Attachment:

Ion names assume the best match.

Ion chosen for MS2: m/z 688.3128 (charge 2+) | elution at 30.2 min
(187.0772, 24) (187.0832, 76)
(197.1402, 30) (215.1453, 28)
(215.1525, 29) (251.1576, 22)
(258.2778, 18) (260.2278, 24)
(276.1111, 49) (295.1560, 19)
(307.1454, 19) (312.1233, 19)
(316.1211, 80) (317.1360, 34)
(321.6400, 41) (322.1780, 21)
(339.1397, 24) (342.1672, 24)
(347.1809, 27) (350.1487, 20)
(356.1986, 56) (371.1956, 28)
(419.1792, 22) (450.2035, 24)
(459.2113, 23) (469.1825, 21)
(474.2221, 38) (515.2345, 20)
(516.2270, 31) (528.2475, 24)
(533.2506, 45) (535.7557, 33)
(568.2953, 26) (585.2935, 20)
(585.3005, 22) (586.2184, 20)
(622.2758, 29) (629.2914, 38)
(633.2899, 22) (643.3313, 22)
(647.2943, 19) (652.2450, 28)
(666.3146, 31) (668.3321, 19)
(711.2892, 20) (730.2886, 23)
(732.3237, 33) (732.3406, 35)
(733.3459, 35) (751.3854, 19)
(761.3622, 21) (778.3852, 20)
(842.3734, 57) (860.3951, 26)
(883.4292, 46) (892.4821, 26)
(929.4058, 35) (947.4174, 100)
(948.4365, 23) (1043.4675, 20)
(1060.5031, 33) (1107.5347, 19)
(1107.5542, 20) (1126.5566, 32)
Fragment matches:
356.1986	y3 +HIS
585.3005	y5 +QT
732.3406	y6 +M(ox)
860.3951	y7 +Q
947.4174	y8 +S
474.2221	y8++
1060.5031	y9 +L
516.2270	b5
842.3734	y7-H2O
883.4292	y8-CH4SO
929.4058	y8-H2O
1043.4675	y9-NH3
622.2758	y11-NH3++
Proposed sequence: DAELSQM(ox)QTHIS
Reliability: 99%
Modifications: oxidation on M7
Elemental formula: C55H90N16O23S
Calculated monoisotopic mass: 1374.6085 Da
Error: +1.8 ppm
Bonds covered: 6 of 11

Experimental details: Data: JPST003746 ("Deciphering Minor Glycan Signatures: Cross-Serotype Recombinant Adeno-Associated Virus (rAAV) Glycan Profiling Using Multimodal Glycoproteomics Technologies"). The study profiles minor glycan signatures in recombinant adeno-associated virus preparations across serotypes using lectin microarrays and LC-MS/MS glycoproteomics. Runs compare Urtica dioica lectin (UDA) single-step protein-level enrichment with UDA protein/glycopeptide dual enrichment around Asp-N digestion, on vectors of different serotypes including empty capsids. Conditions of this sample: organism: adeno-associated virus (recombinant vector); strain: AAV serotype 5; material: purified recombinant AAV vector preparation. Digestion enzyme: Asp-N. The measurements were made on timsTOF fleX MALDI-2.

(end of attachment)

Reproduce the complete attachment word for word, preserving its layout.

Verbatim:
Ion names assume the best match.

Ion chosen for MS2: m/z 688.3128 (charge 2+) | elution at 30.2 min
(187.0772, 24) (187.0832, 76)
(197.1402, 30) (215.1453, 28)
(215.1525, 29) (251.1576, 22)
(258.2778, 18) (260.2278, 24)
(276.1111, 49) (295.1560, 19)
(307.1454, 19) (312.1233, 19)
(316.1211, 80) (317.1360, 34)
(321.6400, 41) (322.1780, 21)
(339.1397, 24) (342.1672, 24)
(347.1809, 27) (350.1487, 20)
(356.1986, 56) (371.1956, 28)
(419.1792, 22) (450.2035, 24)
(459.2113, 23) (469.1825, 21)
(474.2221, 38) (515.2345, 20)
(516.2270, 31) (528.2475, 24)
(533.2506, 45) (535.7557, 33)
(568.2953, 26) (585.2935, 20)
(585.3005, 22) (586.2184, 20)
(622.2758, 29) (629.2914, 38)
(633.2899, 22) (643.3313, 22)
(647.2943, 19) (652.2450, 28)
(666.3146, 31) (668.3321, 19)
(711.2892, 20) (730.2886, 23)
(732.3237, 33) (732.3406, 35)
(733.3459, 35) (751.3854, 19)
(761.3622, 21) (778.3852, 20)
(842.3734, 57) (860.3951, 26)
(883.4292, 46) (892.4821, 26)
(929.4058, 35) (947.4174, 100)
(948.4365, 23) (1043.4675, 20)
(1060.5031, 33) (1107.5347, 19)
(1107.5542, 20) (1126.5566, 32)
Fragment matches:
356.1986	y3 +HIS
585.3005	y5 +QT
732.3406	y6 +M(ox)
860.3951	y7 +Q
947.4174	y8 +S
474.2221	y8++
1060.5031	y9 +L
516.2270	b5
842.3734	y7-H2O
883.4292	y8-CH4SO
929.4058	y8-H2O
1043.4675	y9-NH3
622.2758	y11-NH3++
Proposed sequence: DAELSQM(ox)QTHIS
Reliability: 99%
Modifications: oxidation on M7
Elemental formula: C55H90N16O23S
Calculated monoisotopic mass: 1374.6085 Da
Error: +1.8 ppm
Bonds covered: 6 of 11

Experimental details: Data: JPST003746 ("Deciphering Minor Glycan Signatures: Cross-Serotype Recombinant Adeno-Associated Virus (rAAV) Glycan Profiling Using Multimodal Glycoproteomics Technologies"). The study profiles minor glycan signatures in recombinant adeno-associated virus preparations across serotypes using lectin microarrays and LC-MS/MS glycoproteomics. Runs compare Urtica dioica lectin (UDA) single-step protein-level enrichment with UDA protein/glycopeptide dual enrichment around Asp-N digestion, on vectors of different serotypes including empty capsids. Conditions of this sample: organism: adeno-associated virus (recombinant vector); strain: AAV serotype 5; material: purified recombinant AAV vector preparation. Digestion enzyme: Asp-N. The measurements were made on timsTOF fleX MALDI-2.